Ballumbie House went up in smoke 40 years ago following a devastating fire which threatened to destroy the historic building.
Over 40 firefighters fought for over an hour to bring the blaze under control at the building which was built in the 1800s.
Ballumbie House was built for David Miller in 1810 adjacent to Ballumbie Castle which dates back to 1545 but was already a ruin by 1682.
Becoming a hotel in 1965
Ballumbie House on the Angus/Dundee border was sold to the McGavin family in 1847 who were flax and yarn merchants in the heyday of that trade.
The house was extended and embellished for the merchant Alexander Gilroy.
The mansion house was converted to a hotel in 1965 and was described as “the latest rendezvous for high-class dining in the Dundee area”.
Billy Connolly and Gerry Rafferty performed at the hotel during the 1960s which changed ownership over the years before closing down at the start of 1981.
The building became a target for a number of thefts and acts of vandalism before tragedy struck on June 12 1981 when it went on fire.
The building’s remoteness posed immediate problems for the seven appliances which arrived on the scene.
Eventually water was pumped from the nearest hydrant over a mile away and supplies had to be taken from the nearby burn to help fight a fire which had quickly taken hold.
A dense cloud of smoke covered the area and flames leapt high into the air as firefighters used a turntable ladder to help bring the blaze under control.
Five jets continuously pumped gallons of water onto the building from above but the fire threatened to reduce the building to a shell.
The fire was finally brought under control but 60% of the ground, second floor and attic space were completely gutted.
Remained in a sorry state
Firefighters remained on the scene into the night to damp down hotspots and make sure the flames didn’t whip up again.
Ballumbie House remained in a sorry state for decades.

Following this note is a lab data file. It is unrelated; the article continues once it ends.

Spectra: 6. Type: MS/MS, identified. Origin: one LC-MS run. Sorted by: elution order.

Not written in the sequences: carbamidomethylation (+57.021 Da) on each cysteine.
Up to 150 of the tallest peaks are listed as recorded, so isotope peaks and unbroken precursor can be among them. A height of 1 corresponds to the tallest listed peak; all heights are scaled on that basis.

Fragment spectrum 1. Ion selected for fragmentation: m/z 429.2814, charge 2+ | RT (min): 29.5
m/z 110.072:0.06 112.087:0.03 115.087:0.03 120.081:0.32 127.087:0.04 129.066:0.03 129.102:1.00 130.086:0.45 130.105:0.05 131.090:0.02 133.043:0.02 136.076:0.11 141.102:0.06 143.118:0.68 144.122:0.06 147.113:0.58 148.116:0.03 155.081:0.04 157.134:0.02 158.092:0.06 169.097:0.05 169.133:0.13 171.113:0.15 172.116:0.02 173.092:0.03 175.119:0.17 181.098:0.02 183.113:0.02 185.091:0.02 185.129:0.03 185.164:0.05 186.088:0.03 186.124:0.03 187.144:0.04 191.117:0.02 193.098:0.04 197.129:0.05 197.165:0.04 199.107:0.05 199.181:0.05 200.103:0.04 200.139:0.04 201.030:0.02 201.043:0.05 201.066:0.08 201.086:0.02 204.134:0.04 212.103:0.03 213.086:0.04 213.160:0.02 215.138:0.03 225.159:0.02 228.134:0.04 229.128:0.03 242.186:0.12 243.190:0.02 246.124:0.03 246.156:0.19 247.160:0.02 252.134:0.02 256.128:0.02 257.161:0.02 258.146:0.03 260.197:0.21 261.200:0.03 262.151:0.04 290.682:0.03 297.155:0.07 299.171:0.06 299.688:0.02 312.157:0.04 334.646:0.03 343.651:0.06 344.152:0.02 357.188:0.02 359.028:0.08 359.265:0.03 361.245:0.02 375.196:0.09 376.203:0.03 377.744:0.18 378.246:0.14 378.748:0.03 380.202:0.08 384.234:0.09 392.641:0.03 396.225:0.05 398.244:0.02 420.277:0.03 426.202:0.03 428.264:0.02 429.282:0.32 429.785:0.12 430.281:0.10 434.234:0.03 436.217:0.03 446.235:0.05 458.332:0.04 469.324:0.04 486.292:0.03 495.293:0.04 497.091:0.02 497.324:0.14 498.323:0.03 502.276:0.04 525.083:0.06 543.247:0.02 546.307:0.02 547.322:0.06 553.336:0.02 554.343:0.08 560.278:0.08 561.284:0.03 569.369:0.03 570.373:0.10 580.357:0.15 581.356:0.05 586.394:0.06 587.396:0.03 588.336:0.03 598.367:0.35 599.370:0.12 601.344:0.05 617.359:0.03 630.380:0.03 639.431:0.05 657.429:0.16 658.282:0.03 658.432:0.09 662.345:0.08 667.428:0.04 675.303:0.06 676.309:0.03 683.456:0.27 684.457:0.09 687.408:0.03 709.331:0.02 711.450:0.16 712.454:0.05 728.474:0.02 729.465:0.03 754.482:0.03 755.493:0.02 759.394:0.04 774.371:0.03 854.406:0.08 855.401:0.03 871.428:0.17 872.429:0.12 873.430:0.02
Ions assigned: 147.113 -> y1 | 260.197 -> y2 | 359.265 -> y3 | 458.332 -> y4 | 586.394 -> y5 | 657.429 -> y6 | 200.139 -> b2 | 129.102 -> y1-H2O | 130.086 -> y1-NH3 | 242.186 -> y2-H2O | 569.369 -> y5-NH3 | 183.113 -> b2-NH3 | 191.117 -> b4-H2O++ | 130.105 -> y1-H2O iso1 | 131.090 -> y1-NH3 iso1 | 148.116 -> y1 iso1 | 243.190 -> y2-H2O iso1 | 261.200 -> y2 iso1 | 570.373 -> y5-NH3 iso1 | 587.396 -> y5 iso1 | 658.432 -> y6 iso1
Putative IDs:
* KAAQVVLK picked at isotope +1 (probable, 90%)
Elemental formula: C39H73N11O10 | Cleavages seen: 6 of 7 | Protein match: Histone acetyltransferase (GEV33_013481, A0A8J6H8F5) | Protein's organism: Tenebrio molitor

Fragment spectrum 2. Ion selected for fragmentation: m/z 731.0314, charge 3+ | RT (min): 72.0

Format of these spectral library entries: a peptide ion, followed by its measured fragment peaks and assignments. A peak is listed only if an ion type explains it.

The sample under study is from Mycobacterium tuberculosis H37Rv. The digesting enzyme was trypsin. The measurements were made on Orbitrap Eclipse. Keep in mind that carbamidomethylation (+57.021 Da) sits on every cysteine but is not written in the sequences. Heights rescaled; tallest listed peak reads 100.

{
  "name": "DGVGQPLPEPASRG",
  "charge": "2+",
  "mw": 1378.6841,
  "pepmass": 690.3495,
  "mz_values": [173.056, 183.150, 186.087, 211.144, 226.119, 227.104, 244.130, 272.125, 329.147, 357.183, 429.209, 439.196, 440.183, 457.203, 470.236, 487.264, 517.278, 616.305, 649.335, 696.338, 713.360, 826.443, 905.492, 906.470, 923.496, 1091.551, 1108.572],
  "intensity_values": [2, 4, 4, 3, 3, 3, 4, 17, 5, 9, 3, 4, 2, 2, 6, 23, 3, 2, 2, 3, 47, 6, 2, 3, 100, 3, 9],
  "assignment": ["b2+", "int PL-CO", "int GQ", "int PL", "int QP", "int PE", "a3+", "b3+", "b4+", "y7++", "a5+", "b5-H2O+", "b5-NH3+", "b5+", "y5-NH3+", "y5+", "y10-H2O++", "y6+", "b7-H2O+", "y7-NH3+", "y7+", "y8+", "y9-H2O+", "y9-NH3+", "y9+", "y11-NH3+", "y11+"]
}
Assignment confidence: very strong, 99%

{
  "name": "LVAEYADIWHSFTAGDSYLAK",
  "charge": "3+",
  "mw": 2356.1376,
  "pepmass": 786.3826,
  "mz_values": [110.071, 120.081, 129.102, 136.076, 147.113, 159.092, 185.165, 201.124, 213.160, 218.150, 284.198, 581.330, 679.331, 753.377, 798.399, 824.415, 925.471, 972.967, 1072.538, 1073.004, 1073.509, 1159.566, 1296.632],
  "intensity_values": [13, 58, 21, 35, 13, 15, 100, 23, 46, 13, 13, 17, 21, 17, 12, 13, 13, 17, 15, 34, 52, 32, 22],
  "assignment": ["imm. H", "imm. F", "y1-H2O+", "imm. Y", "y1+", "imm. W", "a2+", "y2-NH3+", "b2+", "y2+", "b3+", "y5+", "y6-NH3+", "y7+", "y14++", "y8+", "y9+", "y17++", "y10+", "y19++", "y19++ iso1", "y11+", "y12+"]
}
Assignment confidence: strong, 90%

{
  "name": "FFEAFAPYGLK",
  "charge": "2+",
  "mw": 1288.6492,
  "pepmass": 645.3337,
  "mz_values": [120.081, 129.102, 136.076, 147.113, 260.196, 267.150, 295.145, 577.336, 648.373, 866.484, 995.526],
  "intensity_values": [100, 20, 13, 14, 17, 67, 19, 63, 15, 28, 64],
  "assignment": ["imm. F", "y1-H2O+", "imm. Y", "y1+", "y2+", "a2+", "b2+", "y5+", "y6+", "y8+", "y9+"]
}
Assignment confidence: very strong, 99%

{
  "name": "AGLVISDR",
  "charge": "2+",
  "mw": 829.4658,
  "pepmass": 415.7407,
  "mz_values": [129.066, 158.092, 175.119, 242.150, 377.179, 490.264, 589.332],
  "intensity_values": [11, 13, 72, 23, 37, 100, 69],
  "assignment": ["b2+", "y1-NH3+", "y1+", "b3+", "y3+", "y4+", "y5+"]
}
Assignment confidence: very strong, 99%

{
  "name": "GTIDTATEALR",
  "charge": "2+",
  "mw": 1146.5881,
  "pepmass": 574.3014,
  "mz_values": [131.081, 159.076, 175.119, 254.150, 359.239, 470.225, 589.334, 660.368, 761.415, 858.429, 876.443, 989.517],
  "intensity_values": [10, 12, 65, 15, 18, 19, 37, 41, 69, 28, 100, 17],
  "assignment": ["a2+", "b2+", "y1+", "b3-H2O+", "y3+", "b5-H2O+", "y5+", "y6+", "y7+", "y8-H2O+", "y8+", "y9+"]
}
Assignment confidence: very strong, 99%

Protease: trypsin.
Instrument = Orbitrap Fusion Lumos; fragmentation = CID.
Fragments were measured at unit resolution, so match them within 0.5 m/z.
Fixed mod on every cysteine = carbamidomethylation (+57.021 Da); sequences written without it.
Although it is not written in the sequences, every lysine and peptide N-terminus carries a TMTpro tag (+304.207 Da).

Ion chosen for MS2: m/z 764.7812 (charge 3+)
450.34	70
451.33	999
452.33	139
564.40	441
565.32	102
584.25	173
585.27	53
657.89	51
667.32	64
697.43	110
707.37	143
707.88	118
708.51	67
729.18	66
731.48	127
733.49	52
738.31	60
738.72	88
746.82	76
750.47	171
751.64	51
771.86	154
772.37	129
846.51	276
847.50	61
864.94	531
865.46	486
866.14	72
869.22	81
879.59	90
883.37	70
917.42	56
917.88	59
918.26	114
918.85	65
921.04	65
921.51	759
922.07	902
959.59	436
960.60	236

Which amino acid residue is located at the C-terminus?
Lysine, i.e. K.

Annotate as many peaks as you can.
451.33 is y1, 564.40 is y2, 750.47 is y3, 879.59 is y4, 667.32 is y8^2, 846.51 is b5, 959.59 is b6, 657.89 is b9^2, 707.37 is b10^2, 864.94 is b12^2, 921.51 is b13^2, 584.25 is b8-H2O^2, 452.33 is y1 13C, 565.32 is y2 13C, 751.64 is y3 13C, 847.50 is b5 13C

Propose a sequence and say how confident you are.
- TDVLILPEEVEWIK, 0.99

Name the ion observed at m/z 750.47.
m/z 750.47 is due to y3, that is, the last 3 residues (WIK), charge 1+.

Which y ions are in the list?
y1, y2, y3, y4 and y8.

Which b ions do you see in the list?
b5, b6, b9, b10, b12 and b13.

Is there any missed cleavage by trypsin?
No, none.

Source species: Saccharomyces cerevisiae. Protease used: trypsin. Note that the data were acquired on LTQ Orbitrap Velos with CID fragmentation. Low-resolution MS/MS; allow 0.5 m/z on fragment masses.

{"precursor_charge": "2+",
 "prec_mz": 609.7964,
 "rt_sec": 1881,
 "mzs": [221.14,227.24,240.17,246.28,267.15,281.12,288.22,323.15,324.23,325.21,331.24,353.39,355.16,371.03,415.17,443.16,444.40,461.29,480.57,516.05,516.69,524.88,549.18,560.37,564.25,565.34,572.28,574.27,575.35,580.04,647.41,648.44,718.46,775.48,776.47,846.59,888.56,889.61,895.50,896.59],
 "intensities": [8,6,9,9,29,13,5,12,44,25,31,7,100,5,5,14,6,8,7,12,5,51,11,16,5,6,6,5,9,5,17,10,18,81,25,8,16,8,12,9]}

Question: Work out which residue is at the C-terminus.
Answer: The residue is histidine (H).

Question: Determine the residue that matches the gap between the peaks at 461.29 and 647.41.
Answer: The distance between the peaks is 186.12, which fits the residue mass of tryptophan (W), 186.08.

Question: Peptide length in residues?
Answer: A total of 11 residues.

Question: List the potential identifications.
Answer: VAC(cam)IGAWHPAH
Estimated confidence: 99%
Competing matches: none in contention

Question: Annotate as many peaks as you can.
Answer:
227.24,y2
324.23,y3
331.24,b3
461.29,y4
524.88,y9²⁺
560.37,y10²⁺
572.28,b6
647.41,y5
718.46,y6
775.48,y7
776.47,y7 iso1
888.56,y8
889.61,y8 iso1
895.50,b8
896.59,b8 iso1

The mansion house was eventually restored to its former glory as the centrepiece of a new housing development which started work in the early 2000s.
A selection of apartments and penthouses were created within the remains of the mansion through an extensive and sympathetic renovation.
Development work by Stewart Milne Homes located disarticulated human remains to the north west when they began preparing the site for construction in 2005.
The building developers notified the police and Angus Council and brought in archaeological experts from SUAT Ltd to remove the remains for them to be buried elsewhere.
It was decided complete excavation was necessary because preservation was not an option.
Eight weeks of excavation revealed the remains of the forgotten medieval church, associated Laird’s Aisle and graveyard.
The medieval activity overlay a completely unknown Early Christian long-cist cemetery that was defined by a ditch.
The remains were found in May 2005.
Important archaeological find
The aisle contained the remains of at least four human burials, one of which lay in a mural tomb in the southern wall.
The church contained many layers of internal burial, concentrated at its western end, and included the burial of a priest.
This site has proved to be one of the most important rural medieval church sites excavated in Scotland.
Nine coins were recovered, probably medieval, one, possibly two, of silver.
Organic remains were found on several items, including the possible remains of a sheath on a possible blade.
The vast majority of the iron finds were nails, several with wood adhering.
All of the iron objects were mineralised.
Copper alloy finds, all extensively corroded with varying degrees of preservation of the surface area, were represented by coins, various fragments, spoons, tags and buckles and two tubular bracelets, one with much detail remaining.
This also had a small fragment of textile adhering and traces of contact with leather.